Motherhood Job Penalty

An interesting article over at fortune.com that for the first time shows research that indicates moms (compared with childless women and men) are less likely to get hired and if hired, are likely to make less money. The study was presented by two Cornell University sociologists, Shelley J. Correll and Stephen Benard, who presented a paper called “Getting a Job: Is There a Motherhood Penalty?” at an American Sociological Society meeting in Philadelphia in August

Correll, an associate professor of sociology, and Benard, a graduate student, conducted an experiment wherein 84 men and 108 women Cornell undergraduates were asked to evaluate several female candidates for the same mid-l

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2 Responses to Motherhood Job Penalty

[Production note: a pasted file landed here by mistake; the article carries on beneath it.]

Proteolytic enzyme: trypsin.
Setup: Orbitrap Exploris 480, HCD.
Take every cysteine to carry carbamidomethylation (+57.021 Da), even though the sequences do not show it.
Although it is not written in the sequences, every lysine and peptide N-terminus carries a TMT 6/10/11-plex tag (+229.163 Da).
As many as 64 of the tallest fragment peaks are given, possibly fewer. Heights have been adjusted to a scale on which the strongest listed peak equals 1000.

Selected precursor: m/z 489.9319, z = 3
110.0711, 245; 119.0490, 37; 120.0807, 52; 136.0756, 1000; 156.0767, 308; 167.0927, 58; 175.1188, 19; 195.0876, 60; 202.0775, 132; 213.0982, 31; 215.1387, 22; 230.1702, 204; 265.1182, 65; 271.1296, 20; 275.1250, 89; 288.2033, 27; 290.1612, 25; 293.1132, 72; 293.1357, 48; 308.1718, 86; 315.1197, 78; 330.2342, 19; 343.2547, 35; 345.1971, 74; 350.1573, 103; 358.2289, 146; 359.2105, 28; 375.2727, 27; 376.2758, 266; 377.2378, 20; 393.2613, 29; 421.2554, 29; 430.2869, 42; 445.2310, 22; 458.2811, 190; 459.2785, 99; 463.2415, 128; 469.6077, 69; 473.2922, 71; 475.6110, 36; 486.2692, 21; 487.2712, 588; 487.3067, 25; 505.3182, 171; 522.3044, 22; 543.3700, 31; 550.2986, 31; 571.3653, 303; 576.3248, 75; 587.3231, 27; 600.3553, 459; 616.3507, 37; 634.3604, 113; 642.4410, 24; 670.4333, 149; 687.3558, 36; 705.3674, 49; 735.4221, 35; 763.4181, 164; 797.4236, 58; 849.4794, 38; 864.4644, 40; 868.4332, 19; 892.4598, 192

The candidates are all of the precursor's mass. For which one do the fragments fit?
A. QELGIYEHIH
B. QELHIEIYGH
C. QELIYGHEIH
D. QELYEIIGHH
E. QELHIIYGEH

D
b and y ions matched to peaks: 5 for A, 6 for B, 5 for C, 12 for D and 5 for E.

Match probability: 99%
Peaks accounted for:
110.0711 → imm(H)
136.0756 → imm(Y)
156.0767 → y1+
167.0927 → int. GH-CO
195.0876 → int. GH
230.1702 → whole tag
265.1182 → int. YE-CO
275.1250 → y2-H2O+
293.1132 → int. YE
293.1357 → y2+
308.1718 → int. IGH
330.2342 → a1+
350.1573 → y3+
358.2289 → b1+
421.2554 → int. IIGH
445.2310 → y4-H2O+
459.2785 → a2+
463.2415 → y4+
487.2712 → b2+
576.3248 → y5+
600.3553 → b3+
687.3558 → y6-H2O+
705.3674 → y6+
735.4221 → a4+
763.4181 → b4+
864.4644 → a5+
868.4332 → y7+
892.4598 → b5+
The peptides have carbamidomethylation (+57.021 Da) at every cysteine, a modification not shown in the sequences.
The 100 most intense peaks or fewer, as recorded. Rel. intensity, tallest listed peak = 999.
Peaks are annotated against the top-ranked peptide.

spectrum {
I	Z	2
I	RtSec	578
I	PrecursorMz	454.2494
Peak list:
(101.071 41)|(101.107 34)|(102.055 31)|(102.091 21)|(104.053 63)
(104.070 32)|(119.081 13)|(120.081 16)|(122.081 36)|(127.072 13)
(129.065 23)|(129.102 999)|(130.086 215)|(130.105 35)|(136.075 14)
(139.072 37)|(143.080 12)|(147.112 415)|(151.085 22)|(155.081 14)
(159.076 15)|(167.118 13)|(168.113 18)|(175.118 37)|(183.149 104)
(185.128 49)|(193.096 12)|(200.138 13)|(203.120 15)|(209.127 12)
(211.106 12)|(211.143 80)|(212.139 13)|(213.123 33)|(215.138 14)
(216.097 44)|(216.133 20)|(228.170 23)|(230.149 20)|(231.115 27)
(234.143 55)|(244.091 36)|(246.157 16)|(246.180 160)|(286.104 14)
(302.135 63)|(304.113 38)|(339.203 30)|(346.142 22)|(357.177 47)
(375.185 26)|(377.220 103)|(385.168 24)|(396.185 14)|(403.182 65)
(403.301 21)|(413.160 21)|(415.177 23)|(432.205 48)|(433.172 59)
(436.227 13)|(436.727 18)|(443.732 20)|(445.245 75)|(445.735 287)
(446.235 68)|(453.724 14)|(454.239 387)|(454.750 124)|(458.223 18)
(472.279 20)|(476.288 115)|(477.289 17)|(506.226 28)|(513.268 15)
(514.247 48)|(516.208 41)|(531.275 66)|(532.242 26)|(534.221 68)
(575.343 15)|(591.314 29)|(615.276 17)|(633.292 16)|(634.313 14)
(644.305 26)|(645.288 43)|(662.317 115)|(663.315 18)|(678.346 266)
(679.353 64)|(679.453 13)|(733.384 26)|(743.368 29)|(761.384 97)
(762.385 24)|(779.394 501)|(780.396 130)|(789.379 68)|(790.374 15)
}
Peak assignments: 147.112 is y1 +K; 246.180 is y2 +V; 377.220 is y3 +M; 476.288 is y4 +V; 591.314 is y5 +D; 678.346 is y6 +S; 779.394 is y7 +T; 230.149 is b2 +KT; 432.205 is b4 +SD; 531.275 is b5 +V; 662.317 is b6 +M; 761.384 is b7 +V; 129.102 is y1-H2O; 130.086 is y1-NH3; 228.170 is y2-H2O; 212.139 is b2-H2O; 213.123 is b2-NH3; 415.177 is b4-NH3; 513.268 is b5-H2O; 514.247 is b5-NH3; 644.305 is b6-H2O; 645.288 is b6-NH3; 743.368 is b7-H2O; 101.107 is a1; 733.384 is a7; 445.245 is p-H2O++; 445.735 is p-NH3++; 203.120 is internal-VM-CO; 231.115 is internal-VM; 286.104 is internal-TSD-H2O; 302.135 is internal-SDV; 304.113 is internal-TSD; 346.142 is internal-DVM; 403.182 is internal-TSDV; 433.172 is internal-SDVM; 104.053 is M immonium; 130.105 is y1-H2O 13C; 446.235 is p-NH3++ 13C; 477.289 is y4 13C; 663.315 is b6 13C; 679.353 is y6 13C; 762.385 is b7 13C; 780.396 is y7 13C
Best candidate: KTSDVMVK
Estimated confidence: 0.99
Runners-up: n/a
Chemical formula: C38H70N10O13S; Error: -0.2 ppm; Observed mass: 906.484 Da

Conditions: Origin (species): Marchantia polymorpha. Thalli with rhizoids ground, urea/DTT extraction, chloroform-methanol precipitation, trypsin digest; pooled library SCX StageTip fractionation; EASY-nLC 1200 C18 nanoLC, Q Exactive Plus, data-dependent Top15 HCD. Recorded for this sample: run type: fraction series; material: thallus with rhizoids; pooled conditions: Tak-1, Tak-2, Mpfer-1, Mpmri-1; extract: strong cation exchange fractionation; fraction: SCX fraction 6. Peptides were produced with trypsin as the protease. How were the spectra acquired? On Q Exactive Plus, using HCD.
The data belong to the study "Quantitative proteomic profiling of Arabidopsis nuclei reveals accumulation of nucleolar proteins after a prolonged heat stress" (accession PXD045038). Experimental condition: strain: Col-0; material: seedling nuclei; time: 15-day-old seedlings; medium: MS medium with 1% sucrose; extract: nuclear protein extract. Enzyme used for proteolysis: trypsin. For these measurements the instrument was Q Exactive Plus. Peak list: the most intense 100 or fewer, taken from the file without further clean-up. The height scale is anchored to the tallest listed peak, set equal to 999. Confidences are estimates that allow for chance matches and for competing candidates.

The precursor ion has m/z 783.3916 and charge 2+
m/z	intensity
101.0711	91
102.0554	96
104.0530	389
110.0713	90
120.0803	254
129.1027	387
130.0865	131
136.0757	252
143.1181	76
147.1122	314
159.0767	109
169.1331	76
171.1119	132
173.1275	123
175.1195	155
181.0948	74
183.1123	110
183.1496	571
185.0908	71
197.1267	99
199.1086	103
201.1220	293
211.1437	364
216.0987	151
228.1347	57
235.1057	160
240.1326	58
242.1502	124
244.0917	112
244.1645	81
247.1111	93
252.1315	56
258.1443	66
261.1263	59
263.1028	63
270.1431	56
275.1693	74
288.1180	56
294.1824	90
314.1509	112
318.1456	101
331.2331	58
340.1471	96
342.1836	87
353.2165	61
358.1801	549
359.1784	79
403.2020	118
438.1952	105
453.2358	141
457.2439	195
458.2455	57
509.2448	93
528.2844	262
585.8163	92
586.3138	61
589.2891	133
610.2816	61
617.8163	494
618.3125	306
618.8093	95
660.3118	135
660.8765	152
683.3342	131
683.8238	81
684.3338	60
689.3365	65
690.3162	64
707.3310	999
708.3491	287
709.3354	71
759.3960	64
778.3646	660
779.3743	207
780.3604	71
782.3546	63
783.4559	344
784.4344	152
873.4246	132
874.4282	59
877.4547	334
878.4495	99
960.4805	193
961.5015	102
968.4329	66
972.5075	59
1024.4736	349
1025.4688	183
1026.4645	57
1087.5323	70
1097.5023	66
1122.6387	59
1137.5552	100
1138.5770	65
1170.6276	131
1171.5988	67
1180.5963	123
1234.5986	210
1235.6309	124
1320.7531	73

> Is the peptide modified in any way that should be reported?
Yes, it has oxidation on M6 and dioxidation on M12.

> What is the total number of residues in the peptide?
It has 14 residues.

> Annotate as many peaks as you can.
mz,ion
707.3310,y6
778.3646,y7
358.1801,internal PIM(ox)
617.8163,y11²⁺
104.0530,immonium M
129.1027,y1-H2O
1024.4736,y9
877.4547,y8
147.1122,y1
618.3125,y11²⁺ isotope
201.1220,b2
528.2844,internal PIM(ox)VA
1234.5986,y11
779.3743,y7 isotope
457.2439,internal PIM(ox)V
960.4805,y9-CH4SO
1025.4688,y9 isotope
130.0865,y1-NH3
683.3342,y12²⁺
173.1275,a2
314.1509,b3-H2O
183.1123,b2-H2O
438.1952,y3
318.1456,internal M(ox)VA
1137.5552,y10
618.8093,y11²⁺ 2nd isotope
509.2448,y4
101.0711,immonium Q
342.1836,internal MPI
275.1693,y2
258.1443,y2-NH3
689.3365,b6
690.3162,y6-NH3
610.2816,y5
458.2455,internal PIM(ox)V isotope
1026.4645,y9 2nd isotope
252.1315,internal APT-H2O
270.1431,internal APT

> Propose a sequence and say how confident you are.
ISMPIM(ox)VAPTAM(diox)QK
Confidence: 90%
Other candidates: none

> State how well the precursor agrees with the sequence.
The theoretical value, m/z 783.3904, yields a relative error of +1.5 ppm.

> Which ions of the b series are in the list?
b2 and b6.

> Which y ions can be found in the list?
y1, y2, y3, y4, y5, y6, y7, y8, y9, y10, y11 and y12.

1. mmb says:

    I want to feel bad about this but I am afraid I don’t. I do think hiring decisions and compensation packages should be based on experience, skill and attitude but at the same time we have to take potential productivity loss into account. The people with kids in my office are out early at least once or twice a week if not more for kid’s soccer game or play or doctor’s appointment or something. There’s always something and who do you think gets to pick up the extra work they leave behind? Their single and childless coworkers. I guess that’s the Singlehood Penalty no one really talks about because it is not that politically correct but all my single and childless friends work much longer hours than my married friends with kids. If you take lost minutes into account you’ll probably see that there isn’t that much of a discrepancy in salaries.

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